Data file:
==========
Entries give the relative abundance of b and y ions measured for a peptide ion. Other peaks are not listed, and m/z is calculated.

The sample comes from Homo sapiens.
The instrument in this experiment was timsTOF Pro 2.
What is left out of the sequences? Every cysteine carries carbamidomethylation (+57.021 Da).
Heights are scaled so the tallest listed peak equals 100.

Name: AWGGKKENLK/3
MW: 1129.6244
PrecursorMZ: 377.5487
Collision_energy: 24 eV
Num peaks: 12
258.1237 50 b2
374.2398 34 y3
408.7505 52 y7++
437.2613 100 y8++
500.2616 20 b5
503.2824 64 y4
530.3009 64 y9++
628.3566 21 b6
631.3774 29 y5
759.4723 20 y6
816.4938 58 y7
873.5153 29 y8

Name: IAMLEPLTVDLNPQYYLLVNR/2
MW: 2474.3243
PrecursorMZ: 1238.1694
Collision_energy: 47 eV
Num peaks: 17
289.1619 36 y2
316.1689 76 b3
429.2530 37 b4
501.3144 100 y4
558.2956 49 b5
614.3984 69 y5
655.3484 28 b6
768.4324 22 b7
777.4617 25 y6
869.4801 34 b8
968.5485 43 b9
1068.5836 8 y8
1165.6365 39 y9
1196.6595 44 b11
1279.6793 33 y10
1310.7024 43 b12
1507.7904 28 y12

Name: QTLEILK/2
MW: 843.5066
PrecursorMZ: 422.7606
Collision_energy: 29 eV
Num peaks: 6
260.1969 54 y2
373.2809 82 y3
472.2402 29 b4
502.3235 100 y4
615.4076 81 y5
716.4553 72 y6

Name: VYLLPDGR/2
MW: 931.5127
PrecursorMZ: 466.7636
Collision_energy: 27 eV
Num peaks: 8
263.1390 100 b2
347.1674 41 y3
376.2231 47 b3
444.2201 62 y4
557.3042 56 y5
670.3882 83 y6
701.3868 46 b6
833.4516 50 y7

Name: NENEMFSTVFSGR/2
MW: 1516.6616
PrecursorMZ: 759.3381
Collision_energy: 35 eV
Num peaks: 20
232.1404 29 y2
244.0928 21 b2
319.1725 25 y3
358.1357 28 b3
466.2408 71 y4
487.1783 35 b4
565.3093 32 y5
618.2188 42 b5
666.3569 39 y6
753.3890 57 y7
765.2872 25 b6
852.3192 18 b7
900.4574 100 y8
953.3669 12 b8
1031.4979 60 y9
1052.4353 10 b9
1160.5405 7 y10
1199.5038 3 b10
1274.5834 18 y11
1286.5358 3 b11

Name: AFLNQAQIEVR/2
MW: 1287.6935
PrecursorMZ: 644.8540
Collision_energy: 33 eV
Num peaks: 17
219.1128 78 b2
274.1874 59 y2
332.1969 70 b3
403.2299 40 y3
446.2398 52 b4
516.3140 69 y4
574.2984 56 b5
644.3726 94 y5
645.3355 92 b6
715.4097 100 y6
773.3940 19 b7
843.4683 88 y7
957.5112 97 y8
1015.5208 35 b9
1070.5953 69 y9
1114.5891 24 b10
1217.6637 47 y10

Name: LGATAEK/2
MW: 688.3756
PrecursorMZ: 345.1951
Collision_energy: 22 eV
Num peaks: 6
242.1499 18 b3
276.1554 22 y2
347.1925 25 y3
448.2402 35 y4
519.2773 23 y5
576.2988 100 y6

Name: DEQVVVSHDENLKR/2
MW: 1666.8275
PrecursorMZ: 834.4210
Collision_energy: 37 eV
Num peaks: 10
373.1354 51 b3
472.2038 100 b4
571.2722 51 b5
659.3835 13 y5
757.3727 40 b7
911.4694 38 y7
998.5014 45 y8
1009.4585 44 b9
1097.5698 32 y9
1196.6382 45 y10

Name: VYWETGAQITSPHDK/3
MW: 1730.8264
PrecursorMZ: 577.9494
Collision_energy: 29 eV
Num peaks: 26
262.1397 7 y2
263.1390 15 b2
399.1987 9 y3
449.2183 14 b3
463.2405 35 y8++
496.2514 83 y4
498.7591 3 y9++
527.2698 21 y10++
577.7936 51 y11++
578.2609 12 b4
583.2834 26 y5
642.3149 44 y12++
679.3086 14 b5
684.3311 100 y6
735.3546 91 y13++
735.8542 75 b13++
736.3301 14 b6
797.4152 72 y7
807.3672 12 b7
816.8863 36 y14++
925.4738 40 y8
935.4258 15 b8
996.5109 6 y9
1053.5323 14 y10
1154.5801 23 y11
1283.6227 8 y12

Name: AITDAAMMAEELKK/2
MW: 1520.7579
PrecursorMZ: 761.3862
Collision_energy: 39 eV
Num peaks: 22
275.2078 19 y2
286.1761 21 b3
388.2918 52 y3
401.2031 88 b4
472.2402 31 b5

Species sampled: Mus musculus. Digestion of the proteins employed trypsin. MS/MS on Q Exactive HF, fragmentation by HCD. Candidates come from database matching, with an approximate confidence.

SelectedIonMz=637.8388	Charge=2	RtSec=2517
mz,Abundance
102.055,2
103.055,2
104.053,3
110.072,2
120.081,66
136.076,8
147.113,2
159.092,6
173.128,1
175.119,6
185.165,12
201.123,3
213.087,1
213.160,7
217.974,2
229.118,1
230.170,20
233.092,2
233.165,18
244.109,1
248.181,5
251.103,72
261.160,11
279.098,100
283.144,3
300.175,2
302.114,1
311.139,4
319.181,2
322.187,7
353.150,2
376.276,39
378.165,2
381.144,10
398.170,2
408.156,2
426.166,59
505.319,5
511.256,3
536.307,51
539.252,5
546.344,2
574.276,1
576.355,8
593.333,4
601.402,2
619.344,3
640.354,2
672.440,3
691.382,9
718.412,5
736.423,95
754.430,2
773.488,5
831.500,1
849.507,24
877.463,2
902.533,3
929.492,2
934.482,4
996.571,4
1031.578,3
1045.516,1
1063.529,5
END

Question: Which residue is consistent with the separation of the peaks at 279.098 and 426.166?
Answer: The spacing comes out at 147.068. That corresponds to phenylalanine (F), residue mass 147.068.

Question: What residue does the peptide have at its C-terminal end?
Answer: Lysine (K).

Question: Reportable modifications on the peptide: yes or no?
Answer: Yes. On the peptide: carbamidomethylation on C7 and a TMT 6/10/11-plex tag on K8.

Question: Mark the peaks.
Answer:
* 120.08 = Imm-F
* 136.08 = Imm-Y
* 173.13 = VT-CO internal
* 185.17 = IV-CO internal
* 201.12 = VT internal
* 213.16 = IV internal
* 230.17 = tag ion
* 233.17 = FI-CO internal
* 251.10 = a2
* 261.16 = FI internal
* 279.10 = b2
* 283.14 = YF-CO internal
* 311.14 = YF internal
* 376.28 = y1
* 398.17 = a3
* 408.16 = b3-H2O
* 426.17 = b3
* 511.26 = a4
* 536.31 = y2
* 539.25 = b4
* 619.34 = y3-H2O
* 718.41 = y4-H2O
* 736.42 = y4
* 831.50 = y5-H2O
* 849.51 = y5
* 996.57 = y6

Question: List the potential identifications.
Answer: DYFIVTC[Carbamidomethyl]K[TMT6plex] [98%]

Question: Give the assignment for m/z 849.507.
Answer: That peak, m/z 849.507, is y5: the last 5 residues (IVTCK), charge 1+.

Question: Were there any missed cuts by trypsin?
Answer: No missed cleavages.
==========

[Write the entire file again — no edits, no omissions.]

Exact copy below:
Entries give the relative abundance of b and y ions measured for a peptide ion. Other peaks are not listed, and m/z is calculated.

The sample comes from Homo sapiens.
The instrument in this experiment was timsTOF Pro 2.
What is left out of the sequences? Every cysteine carries carbamidomethylation (+57.021 Da).
Heights are scaled so the tallest listed peak equals 100.

Name: AWGGKKENLK/3
MW: 1129.6244
PrecursorMZ: 377.5487
Collision_energy: 24 eV
Num peaks: 12
258.1237 50 b2
374.2398 34 y3
408.7505 52 y7++
437.2613 100 y8++
500.2616 20 b5
503.2824 64 y4
530.3009 64 y9++
628.3566 21 b6
631.3774 29 y5
759.4723 20 y6
816.4938 58 y7
873.5153 29 y8

Name: IAMLEPLTVDLNPQYYLLVNR/2
MW: 2474.3243
PrecursorMZ: 1238.1694
Collision_energy: 47 eV
Num peaks: 17
289.1619 36 y2
316.1689 76 b3
429.2530 37 b4
501.3144 100 y4
558.2956 49 b5
614.3984 69 y5
655.3484 28 b6
768.4324 22 b7
777.4617 25 y6
869.4801 34 b8
968.5485 43 b9
1068.5836 8 y8
1165.6365 39 y9
1196.6595 44 b11
1279.6793 33 y10
1310.7024 43 b12
1507.7904 28 y12

Name: QTLEILK/2
MW: 843.5066
PrecursorMZ: 422.7606
Collision_energy: 29 eV
Num peaks: 6
260.1969 54 y2
373.2809 82 y3
472.2402 29 b4
502.3235 100 y4
615.4076 81 y5
716.4553 72 y6

Name: VYLLPDGR/2
MW: 931.5127
PrecursorMZ: 466.7636
Collision_energy: 27 eV
Num peaks: 8
263.1390 100 b2
347.1674 41 y3
376.2231 47 b3
444.2201 62 y4
557.3042 56 y5
670.3882 83 y6
701.3868 46 b6
833.4516 50 y7

Name: NENEMFSTVFSGR/2
MW: 1516.6616
PrecursorMZ: 759.3381
Collision_energy: 35 eV
Num peaks: 20
232.1404 29 y2
244.0928 21 b2
319.1725 25 y3
358.1357 28 b3
466.2408 71 y4
487.1783 35 b4
565.3093 32 y5
618.2188 42 b5
666.3569 39 y6
753.3890 57 y7
765.2872 25 b6
852.3192 18 b7
900.4574 100 y8
953.3669 12 b8
1031.4979 60 y9
1052.4353 10 b9
1160.5405 7 y10
1199.5038 3 b10
1274.5834 18 y11
1286.5358 3 b11

Name: AFLNQAQIEVR/2
MW: 1287.6935
PrecursorMZ: 644.8540
Collision_energy: 33 eV
Num peaks: 17
219.1128 78 b2
274.1874 59 y2
332.1969 70 b3
403.2299 40 y3
446.2398 52 b4
516.3140 69 y4
574.2984 56 b5
644.3726 94 y5
645.3355 92 b6
715.4097 100 y6
773.3940 19 b7
843.4683 88 y7
957.5112 97 y8
1015.5208 35 b9
1070.5953 69 y9
1114.5891 24 b10
1217.6637 47 y10

Name: LGATAEK/2
MW: 688.3756
PrecursorMZ: 345.1951
Collision_energy: 22 eV
Num peaks: 6
242.1499 18 b3
276.1554 22 y2
347.1925 25 y3
448.2402 35 y4
519.2773 23 y5
576.2988 100 y6

Name: DEQVVVSHDENLKR/2
MW: 1666.8275
PrecursorMZ: 834.4210
Collision_energy: 37 eV
Num peaks: 10
373.1354 51 b3
472.2038 100 b4
571.2722 51 b5
659.3835 13 y5
757.3727 40 b7
911.4694 38 y7
998.5014 45 y8
1009.4585 44 b9
1097.5698 32 y9
1196.6382 45 y10

Name: VYWETGAQITSPHDK/3
MW: 1730.8264
PrecursorMZ: 577.9494
Collision_energy: 29 eV
Num peaks: 26
262.1397 7 y2
263.1390 15 b2
399.1987 9 y3
449.2183 14 b3
463.2405 35 y8++
496.2514 83 y4
498.7591 3 y9++
527.2698 21 y10++
577.7936 51 y11++
578.2609 12 b4
583.2834 26 y5
642.3149 44 y12++
679.3086 14 b5
684.3311 100 y6
735.3546 91 y13++
735.8542 75 b13++
736.3301 14 b6
797.4152 72 y7
807.3672 12 b7
816.8863 36 y14++
925.4738 40 y8
935.4258 15 b8
996.5109 6 y9
1053.5323 14 y10
1154.5801 23 y11
1283.6227 8 y12

Name: AITDAAMMAEELKK/2
MW: 1520.7579
PrecursorMZ: 761.3862
Collision_energy: 39 eV
Num peaks: 22
275.2078 19 y2
286.1761 21 b3
388.2918 52 y3
401.2031 88 b4
472.2402 31 b5

Species sampled: Mus musculus. Digestion of the proteins employed trypsin. MS/MS on Q Exactive HF, fragmentation by HCD. Candidates come from database matching, with an approximate confidence.

SelectedIonMz=637.8388	Charge=2	RtSec=2517
mz,Abundance
102.055,2
103.055,2
104.053,3
110.072,2
120.081,66
136.076,8
147.113,2
159.092,6
173.128,1
175.119,6
185.165,12
201.123,3
213.087,1
213.160,7
217.974,2
229.118,1
230.170,20
233.092,2
233.165,18
244.109,1
248.181,5
251.103,72
261.160,11
279.098,100
283.144,3
300.175,2
302.114,1
311.139,4
319.181,2
322.187,7
353.150,2
376.276,39
378.165,2
381.144,10
398.170,2
408.156,2
426.166,59
505.319,5
511.256,3
536.307,51
539.252,5
546.344,2
574.276,1
576.355,8
593.333,4
601.402,2
619.344,3
640.354,2
672.440,3
691.382,9
718.412,5
736.423,95
754.430,2
773.488,5
831.500,1
849.507,24
877.463,2
902.533,3
929.492,2
934.482,4
996.571,4
1031.578,3
1045.516,1
1063.529,5
END

Question: Which residue is consistent with the separation of the peaks at 279.098 and 426.166?
Answer: The spacing comes out at 147.068. That corresponds to phenylalanine (F), residue mass 147.068.

Question: What residue does the peptide have at its C-terminal end?
Answer: Lysine (K).

Question: Reportable modifications on the peptide: yes or no?
Answer: Yes. On the peptide: carbamidomethylation on C7 and a TMT 6/10/11-plex tag on K8.

Question: Mark the peaks.
Answer:
* 120.08 = Imm-F
* 136.08 = Imm-Y
* 173.13 = VT-CO internal
* 185.17 = IV-CO internal
* 201.12 = VT internal
* 213.16 = IV internal
* 230.17 = tag ion
* 233.17 = FI-CO internal
* 251.10 = a2
* 261.16 = FI internal
* 279.10 = b2
* 283.14 = YF-CO internal
* 311.14 = YF internal
* 376.28 = y1
* 398.17 = a3
* 408.16 = b3-H2O
* 426.17 = b3
* 511.26 = a4
* 536.31 = y2
* 539.25 = b4
* 619.34 = y3-H2O
* 718.41 = y4-H2O
* 736.42 = y4
* 831.50 = y5-H2O
* 849.51 = y5
* 996.57 = y6

Question: List the potential identifications.
Answer: DYFIVTC[Carbamidomethyl]K[TMT6plex] [98%]

Question: Give the assignment for m/z 849.507.
Answer: That peak, m/z 849.507, is y5: the last 5 residues (IVTCK), charge 1+.

Question: Were there any missed cuts by trypsin?
Answer: No missed cleavages.